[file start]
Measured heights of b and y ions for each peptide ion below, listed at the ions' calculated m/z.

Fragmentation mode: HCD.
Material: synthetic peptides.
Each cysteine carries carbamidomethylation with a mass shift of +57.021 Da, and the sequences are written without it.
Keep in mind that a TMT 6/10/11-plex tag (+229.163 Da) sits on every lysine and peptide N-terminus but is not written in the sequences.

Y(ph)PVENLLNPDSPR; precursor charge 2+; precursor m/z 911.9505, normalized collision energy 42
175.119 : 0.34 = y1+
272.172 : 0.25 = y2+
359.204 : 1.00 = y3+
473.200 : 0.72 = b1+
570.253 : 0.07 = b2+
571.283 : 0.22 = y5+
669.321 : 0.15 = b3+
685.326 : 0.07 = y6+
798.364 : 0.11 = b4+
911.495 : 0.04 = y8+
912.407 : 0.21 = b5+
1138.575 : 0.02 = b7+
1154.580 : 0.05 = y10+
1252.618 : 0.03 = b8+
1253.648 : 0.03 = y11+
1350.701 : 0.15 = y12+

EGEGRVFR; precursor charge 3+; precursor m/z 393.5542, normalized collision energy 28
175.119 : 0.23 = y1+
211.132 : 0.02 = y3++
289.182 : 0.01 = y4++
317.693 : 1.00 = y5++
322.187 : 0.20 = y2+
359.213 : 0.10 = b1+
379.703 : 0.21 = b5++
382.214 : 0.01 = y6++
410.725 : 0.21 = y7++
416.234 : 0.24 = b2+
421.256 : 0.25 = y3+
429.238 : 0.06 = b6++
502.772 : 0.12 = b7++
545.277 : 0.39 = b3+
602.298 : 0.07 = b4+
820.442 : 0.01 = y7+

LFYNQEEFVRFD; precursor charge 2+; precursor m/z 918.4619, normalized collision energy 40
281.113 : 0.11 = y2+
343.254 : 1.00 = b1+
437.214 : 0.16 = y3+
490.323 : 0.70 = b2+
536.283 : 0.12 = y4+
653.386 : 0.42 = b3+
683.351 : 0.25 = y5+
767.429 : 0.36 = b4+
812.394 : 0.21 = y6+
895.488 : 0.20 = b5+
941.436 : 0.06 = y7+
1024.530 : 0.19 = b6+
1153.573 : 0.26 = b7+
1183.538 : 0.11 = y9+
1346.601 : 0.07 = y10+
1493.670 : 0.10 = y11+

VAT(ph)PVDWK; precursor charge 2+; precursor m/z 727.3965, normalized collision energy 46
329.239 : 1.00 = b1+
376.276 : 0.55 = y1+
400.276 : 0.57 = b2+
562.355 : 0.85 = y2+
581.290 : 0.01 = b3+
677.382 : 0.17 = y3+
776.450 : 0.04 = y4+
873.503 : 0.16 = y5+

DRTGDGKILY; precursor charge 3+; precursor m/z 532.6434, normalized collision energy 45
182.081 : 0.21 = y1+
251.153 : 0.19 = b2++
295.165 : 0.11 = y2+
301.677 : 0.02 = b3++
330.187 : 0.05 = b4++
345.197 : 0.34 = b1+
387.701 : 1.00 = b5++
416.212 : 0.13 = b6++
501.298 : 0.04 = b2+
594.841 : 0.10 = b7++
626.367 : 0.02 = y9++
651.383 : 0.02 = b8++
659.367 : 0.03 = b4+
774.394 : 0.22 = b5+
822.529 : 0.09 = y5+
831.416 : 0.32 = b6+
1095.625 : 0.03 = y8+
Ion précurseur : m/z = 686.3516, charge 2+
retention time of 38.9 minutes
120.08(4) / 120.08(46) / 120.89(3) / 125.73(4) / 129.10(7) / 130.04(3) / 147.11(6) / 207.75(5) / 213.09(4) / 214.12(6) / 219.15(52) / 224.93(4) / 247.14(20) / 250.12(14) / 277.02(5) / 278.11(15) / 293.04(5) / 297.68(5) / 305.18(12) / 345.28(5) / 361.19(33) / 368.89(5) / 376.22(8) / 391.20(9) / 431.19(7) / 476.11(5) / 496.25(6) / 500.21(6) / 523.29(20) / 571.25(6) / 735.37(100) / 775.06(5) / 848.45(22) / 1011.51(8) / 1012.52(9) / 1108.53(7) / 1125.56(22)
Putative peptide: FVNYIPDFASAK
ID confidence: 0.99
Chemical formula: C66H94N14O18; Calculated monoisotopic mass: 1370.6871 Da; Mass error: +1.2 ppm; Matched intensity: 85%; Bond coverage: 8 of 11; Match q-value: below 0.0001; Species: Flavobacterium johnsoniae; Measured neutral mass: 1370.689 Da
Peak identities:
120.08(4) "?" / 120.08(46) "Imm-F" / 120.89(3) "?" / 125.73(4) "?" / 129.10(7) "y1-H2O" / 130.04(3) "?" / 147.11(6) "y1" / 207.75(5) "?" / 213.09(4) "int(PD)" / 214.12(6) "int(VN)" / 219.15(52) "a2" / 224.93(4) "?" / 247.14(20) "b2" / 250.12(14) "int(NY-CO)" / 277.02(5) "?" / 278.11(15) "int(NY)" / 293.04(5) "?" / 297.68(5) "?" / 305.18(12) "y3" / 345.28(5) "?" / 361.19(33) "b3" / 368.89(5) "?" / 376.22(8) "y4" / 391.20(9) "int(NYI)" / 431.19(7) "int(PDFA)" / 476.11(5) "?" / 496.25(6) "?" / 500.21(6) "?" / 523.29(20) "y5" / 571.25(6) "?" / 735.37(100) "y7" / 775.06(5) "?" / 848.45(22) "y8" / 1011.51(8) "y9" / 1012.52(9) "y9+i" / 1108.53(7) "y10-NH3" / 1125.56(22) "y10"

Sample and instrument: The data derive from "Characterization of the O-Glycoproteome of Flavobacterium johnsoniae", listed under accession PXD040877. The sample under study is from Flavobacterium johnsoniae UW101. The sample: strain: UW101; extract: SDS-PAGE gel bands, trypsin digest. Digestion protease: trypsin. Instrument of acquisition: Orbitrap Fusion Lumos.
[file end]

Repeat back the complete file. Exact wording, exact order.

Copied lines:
Measured heights of b and y ions for each peptide ion below, listed at the ions' calculated m/z.

Fragmentation mode: HCD.
Material: synthetic peptides.
Each cysteine carries carbamidomethylation with a mass shift of +57.021 Da, and the sequences are written without it.
Keep in mind that a TMT 6/10/11-plex tag (+229.163 Da) sits on every lysine and peptide N-terminus but is not written in the sequences.

Y(ph)PVENLLNPDSPR; precursor charge 2+; precursor m/z 911.9505, normalized collision energy 42
175.119 : 0.34 = y1+
272.172 : 0.25 = y2+
359.204 : 1.00 = y3+
473.200 : 0.72 = b1+
570.253 : 0.07 = b2+
571.283 : 0.22 = y5+
669.321 : 0.15 = b3+
685.326 : 0.07 = y6+
798.364 : 0.11 = b4+
911.495 : 0.04 = y8+
912.407 : 0.21 = b5+
1138.575 : 0.02 = b7+
1154.580 : 0.05 = y10+
1252.618 : 0.03 = b8+
1253.648 : 0.03 = y11+
1350.701 : 0.15 = y12+

EGEGRVFR; precursor charge 3+; precursor m/z 393.5542, normalized collision energy 28
175.119 : 0.23 = y1+
211.132 : 0.02 = y3++
289.182 : 0.01 = y4++
317.693 : 1.00 = y5++
322.187 : 0.20 = y2+
359.213 : 0.10 = b1+
379.703 : 0.21 = b5++
382.214 : 0.01 = y6++
410.725 : 0.21 = y7++
416.234 : 0.24 = b2+
421.256 : 0.25 = y3+
429.238 : 0.06 = b6++
502.772 : 0.12 = b7++
545.277 : 0.39 = b3+
602.298 : 0.07 = b4+
820.442 : 0.01 = y7+

LFYNQEEFVRFD; precursor charge 2+; precursor m/z 918.4619, normalized collision energy 40
281.113 : 0.11 = y2+
343.254 : 1.00 = b1+
437.214 : 0.16 = y3+
490.323 : 0.70 = b2+
536.283 : 0.12 = y4+
653.386 : 0.42 = b3+
683.351 : 0.25 = y5+
767.429 : 0.36 = b4+
812.394 : 0.21 = y6+
895.488 : 0.20 = b5+
941.436 : 0.06 = y7+
1024.530 : 0.19 = b6+
1153.573 : 0.26 = b7+
1183.538 : 0.11 = y9+
1346.601 : 0.07 = y10+
1493.670 : 0.10 = y11+

VAT(ph)PVDWK; precursor charge 2+; precursor m/z 727.3965, normalized collision energy 46
329.239 : 1.00 = b1+
376.276 : 0.55 = y1+
400.276 : 0.57 = b2+
562.355 : 0.85 = y2+
581.290 : 0.01 = b3+
677.382 : 0.17 = y3+
776.450 : 0.04 = y4+
873.503 : 0.16 = y5+

DRTGDGKILY; precursor charge 3+; precursor m/z 532.6434, normalized collision energy 45
182.081 : 0.21 = y1+
251.153 : 0.19 = b2++
295.165 : 0.11 = y2+
301.677 : 0.02 = b3++
330.187 : 0.05 = b4++
345.197 : 0.34 = b1+
387.701 : 1.00 = b5++
416.212 : 0.13 = b6++
501.298 : 0.04 = b2+
594.841 : 0.10 = b7++
626.367 : 0.02 = y9++
651.383 : 0.02 = b8++
659.367 : 0.03 = b4+
774.394 : 0.22 = b5+
822.529 : 0.09 = y5+
831.416 : 0.32 = b6+
1095.625 : 0.03 = y8+
Ion précurseur : m/z = 686.3516, charge 2+
retention time of 38.9 minutes
120.08(4) / 120.08(46) / 120.89(3) / 125.73(4) / 129.10(7) / 130.04(3) / 147.11(6) / 207.75(5) / 213.09(4) / 214.12(6) / 219.15(52) / 224.93(4) / 247.14(20) / 250.12(14) / 277.02(5) / 278.11(15) / 293.04(5) / 297.68(5) / 305.18(12) / 345.28(5) / 361.19(33) / 368.89(5) / 376.22(8) / 391.20(9) / 431.19(7) / 476.11(5) / 496.25(6) / 500.21(6) / 523.29(20) / 571.25(6) / 735.37(100) / 775.06(5) / 848.45(22) / 1011.51(8) / 1012.52(9) / 1108.53(7) / 1125.56(22)
Putative peptide: FVNYIPDFASAK
ID confidence: 0.99
Chemical formula: C66H94N14O18; Calculated monoisotopic mass: 1370.6871 Da; Mass error: +1.2 ppm; Matched intensity: 85%; Bond coverage: 8 of 11; Match q-value: below 0.0001; Species: Flavobacterium johnsoniae; Measured neutral mass: 1370.689 Da
Peak identities:
120.08(4) "?" / 120.08(46) "Imm-F" / 120.89(3) "?" / 125.73(4) "?" / 129.10(7) "y1-H2O" / 130.04(3) "?" / 147.11(6) "y1" / 207.75(5) "?" / 213.09(4) "int(PD)" / 214.12(6) "int(VN)" / 219.15(52) "a2" / 224.93(4) "?" / 247.14(20) "b2" / 250.12(14) "int(NY-CO)" / 277.02(5) "?" / 278.11(15) "int(NY)" / 293.04(5) "?" / 297.68(5) "?" / 305.18(12) "y3" / 345.28(5) "?" / 361.19(33) "b3" / 368.89(5) "?" / 376.22(8) "y4" / 391.20(9) "int(NYI)" / 431.19(7) "int(PDFA)" / 476.11(5) "?" / 496.25(6) "?" / 500.21(6) "?" / 523.29(20) "y5" / 571.25(6) "?" / 735.37(100) "y7" / 775.06(5) "?" / 848.45(22) "y8" / 1011.51(8) "y9" / 1012.52(9) "y9+i" / 1108.53(7) "y10-NH3" / 1125.56(22) "y10"

Sample and instrument: The data derive from "Characterization of the O-Glycoproteome of Flavobacterium johnsoniae", listed under accession PXD040877. The sample under study is from Flavobacterium johnsoniae UW101. The sample: strain: UW101; extract: SDS-PAGE gel bands, trypsin digest. Digestion protease: trypsin. Instrument of acquisition: Orbitrap Fusion Lumos.